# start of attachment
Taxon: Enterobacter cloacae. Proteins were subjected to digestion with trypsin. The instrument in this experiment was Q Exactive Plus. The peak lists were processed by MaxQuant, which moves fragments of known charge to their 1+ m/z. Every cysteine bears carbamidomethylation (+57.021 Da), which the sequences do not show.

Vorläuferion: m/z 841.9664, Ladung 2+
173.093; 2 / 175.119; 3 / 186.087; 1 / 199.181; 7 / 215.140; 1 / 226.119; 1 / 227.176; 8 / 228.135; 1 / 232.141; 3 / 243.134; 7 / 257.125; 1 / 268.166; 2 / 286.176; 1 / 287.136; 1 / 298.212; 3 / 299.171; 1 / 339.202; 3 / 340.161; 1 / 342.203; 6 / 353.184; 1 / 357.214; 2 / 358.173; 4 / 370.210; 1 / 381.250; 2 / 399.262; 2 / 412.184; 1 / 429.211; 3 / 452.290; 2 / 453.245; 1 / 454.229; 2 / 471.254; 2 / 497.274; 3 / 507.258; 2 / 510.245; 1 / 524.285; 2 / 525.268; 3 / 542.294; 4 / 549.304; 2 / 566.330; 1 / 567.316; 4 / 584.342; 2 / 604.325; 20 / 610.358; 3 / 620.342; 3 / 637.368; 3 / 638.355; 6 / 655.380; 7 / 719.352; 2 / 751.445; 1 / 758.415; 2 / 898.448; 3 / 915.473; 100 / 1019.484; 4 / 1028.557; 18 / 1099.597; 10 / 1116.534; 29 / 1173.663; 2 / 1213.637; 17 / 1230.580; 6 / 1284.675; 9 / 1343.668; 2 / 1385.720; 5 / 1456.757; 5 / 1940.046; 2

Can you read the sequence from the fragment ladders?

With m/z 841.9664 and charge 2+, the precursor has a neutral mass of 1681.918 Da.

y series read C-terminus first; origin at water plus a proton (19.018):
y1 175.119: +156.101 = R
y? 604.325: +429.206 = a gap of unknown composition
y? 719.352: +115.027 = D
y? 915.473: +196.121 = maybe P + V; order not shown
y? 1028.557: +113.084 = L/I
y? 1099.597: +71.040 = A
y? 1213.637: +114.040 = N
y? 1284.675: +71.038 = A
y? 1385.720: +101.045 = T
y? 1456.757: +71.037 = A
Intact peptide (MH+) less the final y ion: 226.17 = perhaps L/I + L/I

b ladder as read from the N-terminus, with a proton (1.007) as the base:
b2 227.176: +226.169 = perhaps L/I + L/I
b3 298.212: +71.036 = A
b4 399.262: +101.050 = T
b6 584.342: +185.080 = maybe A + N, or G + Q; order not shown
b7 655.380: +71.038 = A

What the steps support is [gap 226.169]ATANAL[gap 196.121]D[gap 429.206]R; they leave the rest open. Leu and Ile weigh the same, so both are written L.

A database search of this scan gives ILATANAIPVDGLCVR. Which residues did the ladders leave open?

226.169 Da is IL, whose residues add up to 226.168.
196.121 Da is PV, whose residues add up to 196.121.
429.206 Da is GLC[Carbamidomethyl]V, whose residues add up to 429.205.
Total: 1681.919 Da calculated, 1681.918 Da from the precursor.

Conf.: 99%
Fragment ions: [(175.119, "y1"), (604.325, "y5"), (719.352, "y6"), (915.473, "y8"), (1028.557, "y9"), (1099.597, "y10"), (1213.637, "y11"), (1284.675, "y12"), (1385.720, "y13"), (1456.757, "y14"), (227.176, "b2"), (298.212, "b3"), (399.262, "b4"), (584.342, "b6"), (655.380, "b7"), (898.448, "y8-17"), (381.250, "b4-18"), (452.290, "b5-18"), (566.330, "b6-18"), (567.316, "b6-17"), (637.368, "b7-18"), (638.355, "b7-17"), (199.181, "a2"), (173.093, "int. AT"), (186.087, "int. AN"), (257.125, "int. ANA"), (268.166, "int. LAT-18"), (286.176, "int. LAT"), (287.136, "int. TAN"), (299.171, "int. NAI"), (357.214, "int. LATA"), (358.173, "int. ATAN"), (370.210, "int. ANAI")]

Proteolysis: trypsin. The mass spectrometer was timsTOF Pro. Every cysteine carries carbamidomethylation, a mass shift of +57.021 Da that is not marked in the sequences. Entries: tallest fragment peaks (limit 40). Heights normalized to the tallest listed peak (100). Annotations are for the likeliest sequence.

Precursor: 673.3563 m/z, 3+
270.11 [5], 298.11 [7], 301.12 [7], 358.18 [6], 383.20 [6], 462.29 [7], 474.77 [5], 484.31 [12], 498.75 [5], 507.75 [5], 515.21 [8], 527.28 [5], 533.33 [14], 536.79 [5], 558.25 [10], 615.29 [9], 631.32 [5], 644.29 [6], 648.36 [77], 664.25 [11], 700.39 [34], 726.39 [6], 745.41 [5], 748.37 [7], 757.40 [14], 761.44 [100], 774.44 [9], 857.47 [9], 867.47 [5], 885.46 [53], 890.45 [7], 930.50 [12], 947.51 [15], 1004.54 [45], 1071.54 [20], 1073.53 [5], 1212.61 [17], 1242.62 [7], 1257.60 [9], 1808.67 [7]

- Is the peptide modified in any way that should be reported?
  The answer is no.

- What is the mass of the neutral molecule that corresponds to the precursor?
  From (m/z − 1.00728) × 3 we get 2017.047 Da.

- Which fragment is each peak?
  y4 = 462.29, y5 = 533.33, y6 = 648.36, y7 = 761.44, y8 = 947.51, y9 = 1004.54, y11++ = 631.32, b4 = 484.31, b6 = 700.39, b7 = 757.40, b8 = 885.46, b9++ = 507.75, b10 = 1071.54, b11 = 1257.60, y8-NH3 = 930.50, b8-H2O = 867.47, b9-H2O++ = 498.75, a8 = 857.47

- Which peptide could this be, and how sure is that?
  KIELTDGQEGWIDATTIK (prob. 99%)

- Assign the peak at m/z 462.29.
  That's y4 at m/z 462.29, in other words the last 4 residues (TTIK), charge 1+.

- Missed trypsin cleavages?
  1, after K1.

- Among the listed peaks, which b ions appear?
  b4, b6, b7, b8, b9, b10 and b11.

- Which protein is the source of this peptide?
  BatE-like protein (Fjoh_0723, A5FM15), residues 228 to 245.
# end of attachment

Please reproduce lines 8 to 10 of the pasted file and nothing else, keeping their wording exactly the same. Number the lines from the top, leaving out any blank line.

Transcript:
y? 604.325: +429.206 = a gap of unknown composition
y? 719.352: +115.027 = D
y? 915.473: +196.121 = maybe P + V; order not shown